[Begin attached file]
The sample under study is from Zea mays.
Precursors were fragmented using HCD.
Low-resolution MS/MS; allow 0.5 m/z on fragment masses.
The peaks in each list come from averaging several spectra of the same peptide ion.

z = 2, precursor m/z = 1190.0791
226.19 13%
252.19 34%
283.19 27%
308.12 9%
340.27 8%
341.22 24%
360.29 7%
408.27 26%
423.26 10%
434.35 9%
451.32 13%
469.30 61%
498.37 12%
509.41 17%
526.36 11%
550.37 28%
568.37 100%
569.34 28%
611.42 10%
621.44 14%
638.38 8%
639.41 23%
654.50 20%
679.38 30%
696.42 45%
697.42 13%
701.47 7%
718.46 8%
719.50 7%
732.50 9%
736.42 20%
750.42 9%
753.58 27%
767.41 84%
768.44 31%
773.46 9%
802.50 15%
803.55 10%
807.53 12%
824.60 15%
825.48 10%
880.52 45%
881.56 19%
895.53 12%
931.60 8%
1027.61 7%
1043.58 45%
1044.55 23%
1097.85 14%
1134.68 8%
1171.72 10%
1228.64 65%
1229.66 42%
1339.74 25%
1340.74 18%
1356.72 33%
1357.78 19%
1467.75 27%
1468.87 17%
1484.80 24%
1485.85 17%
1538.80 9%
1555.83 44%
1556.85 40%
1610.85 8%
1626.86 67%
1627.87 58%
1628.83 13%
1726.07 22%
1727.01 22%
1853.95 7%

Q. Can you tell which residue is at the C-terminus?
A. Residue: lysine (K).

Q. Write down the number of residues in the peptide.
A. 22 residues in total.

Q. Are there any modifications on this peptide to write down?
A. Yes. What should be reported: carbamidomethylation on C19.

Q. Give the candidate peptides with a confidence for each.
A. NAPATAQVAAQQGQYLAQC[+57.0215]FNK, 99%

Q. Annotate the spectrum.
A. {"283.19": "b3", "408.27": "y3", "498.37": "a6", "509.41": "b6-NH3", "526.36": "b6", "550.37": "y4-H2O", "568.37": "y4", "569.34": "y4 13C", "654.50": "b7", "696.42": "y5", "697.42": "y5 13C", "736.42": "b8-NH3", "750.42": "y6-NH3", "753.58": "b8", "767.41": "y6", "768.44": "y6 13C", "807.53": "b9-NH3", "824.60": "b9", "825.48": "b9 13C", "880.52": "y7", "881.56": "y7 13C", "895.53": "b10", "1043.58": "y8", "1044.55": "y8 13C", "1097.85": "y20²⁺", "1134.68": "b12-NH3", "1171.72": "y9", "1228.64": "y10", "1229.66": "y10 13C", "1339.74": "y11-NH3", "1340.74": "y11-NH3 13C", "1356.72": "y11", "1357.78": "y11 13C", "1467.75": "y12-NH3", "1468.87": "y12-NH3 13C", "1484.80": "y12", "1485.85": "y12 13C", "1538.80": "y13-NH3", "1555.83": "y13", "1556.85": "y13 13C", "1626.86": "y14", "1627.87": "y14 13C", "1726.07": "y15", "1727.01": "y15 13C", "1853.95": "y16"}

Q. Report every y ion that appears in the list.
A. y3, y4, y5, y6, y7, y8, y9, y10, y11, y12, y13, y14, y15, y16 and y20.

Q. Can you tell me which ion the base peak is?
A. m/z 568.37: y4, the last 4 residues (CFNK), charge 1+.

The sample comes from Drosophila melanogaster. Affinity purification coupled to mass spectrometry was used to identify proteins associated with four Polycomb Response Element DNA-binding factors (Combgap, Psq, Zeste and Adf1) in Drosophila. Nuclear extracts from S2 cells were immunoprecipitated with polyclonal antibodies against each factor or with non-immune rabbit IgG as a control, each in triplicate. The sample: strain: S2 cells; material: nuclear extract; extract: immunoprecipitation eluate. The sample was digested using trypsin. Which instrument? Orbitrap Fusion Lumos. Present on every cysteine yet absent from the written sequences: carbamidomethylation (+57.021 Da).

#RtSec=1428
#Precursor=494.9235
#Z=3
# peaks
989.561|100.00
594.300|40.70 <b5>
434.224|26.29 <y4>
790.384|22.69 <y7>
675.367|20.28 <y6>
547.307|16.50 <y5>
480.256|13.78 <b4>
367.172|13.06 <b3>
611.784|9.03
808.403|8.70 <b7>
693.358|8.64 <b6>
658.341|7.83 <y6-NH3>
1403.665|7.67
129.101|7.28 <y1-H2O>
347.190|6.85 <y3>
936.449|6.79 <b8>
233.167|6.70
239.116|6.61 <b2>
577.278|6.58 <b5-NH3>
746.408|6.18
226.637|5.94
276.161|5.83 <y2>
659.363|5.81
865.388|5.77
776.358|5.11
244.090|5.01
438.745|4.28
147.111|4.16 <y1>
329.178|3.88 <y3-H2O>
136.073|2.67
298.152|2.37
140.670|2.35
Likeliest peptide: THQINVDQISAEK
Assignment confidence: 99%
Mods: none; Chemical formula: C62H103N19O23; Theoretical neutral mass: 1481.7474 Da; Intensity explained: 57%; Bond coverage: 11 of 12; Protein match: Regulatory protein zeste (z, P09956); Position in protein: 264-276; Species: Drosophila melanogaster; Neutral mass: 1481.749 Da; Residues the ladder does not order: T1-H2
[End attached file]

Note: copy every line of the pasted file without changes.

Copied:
The sample under study is from Zea mays.
Precursors were fragmented using HCD.
Low-resolution MS/MS; allow 0.5 m/z on fragment masses.
The peaks in each list come from averaging several spectra of the same peptide ion.

z = 2, precursor m/z = 1190.0791
226.19 13%
252.19 34%
283.19 27%
308.12 9%
340.27 8%
341.22 24%
360.29 7%
408.27 26%
423.26 10%
434.35 9%
451.32 13%
469.30 61%
498.37 12%
509.41 17%
526.36 11%
550.37 28%
568.37 100%
569.34 28%
611.42 10%
621.44 14%
638.38 8%
639.41 23%
654.50 20%
679.38 30%
696.42 45%
697.42 13%
701.47 7%
718.46 8%
719.50 7%
732.50 9%
736.42 20%
750.42 9%
753.58 27%
767.41 84%
768.44 31%
773.46 9%
802.50 15%
803.55 10%
807.53 12%
824.60 15%
825.48 10%
880.52 45%
881.56 19%
895.53 12%
931.60 8%
1027.61 7%
1043.58 45%
1044.55 23%
1097.85 14%
1134.68 8%
1171.72 10%
1228.64 65%
1229.66 42%
1339.74 25%
1340.74 18%
1356.72 33%
1357.78 19%
1467.75 27%
1468.87 17%
1484.80 24%
1485.85 17%
1538.80 9%
1555.83 44%
1556.85 40%
1610.85 8%
1626.86 67%
1627.87 58%
1628.83 13%
1726.07 22%
1727.01 22%
1853.95 7%

Q. Can you tell which residue is at the C-terminus?
A. Residue: lysine (K).

Q. Write down the number of residues in the peptide.
A. 22 residues in total.

Q. Are there any modifications on this peptide to write down?
A. Yes. What should be reported: carbamidomethylation on C19.

Q. Give the candidate peptides with a confidence for each.
A. NAPATAQVAAQQGQYLAQC[+57.0215]FNK, 99%

Q. Annotate the spectrum.
A. {"283.19": "b3", "408.27": "y3", "498.37": "a6", "509.41": "b6-NH3", "526.36": "b6", "550.37": "y4-H2O", "568.37": "y4", "569.34": "y4 13C", "654.50": "b7", "696.42": "y5", "697.42": "y5 13C", "736.42": "b8-NH3", "750.42": "y6-NH3", "753.58": "b8", "767.41": "y6", "768.44": "y6 13C", "807.53": "b9-NH3", "824.60": "b9", "825.48": "b9 13C", "880.52": "y7", "881.56": "y7 13C", "895.53": "b10", "1043.58": "y8", "1044.55": "y8 13C", "1097.85": "y20²⁺", "1134.68": "b12-NH3", "1171.72": "y9", "1228.64": "y10", "1229.66": "y10 13C", "1339.74": "y11-NH3", "1340.74": "y11-NH3 13C", "1356.72": "y11", "1357.78": "y11 13C", "1467.75": "y12-NH3", "1468.87": "y12-NH3 13C", "1484.80": "y12", "1485.85": "y12 13C", "1538.80": "y13-NH3", "1555.83": "y13", "1556.85": "y13 13C", "1626.86": "y14", "1627.87": "y14 13C", "1726.07": "y15", "1727.01": "y15 13C", "1853.95": "y16"}

Q. Report every y ion that appears in the list.
A. y3, y4, y5, y6, y7, y8, y9, y10, y11, y12, y13, y14, y15, y16 and y20.

Q. Can you tell me which ion the base peak is?
A. m/z 568.37: y4, the last 4 residues (CFNK), charge 1+.

The sample comes from Drosophila melanogaster. Affinity purification coupled to mass spectrometry was used to identify proteins associated with four Polycomb Response Element DNA-binding factors (Combgap, Psq, Zeste and Adf1) in Drosophila. Nuclear extracts from S2 cells were immunoprecipitated with polyclonal antibodies against each factor or with non-immune rabbit IgG as a control, each in triplicate. The sample: strain: S2 cells; material: nuclear extract; extract: immunoprecipitation eluate. The sample was digested using trypsin. Which instrument? Orbitrap Fusion Lumos. Present on every cysteine yet absent from the written sequences: carbamidomethylation (+57.021 Da).

#RtSec=1428
#Precursor=494.9235
#Z=3
# peaks
989.561|100.00
594.300|40.70 <b5>
434.224|26.29 <y4>
790.384|22.69 <y7>
675.367|20.28 <y6>
547.307|16.50 <y5>
480.256|13.78 <b4>
367.172|13.06 <b3>
611.784|9.03
808.403|8.70 <b7>
693.358|8.64 <b6>
658.341|7.83 <y6-NH3>
1403.665|7.67
129.101|7.28 <y1-H2O>
347.190|6.85 <y3>
936.449|6.79 <b8>
233.167|6.70
239.116|6.61 <b2>
577.278|6.58 <b5-NH3>
746.408|6.18
226.637|5.94
276.161|5.83 <y2>
659.363|5.81
865.388|5.77
776.358|5.11
244.090|5.01
438.745|4.28
147.111|4.16 <y1>
329.178|3.88 <y3-H2O>
136.073|2.67
298.152|2.37
140.670|2.35
Likeliest peptide: THQINVDQISAEK
Assignment confidence: 99%
Mods: none; Chemical formula: C62H103N19O23; Theoretical neutral mass: 1481.7474 Da; Intensity explained: 57%; Bond coverage: 11 of 12; Protein match: Regulatory protein zeste (z, P09956); Position in protein: 264-276; Species: Drosophila melanogaster; Neutral mass: 1481.749 Da; Residues the ladder does not order: T1-H2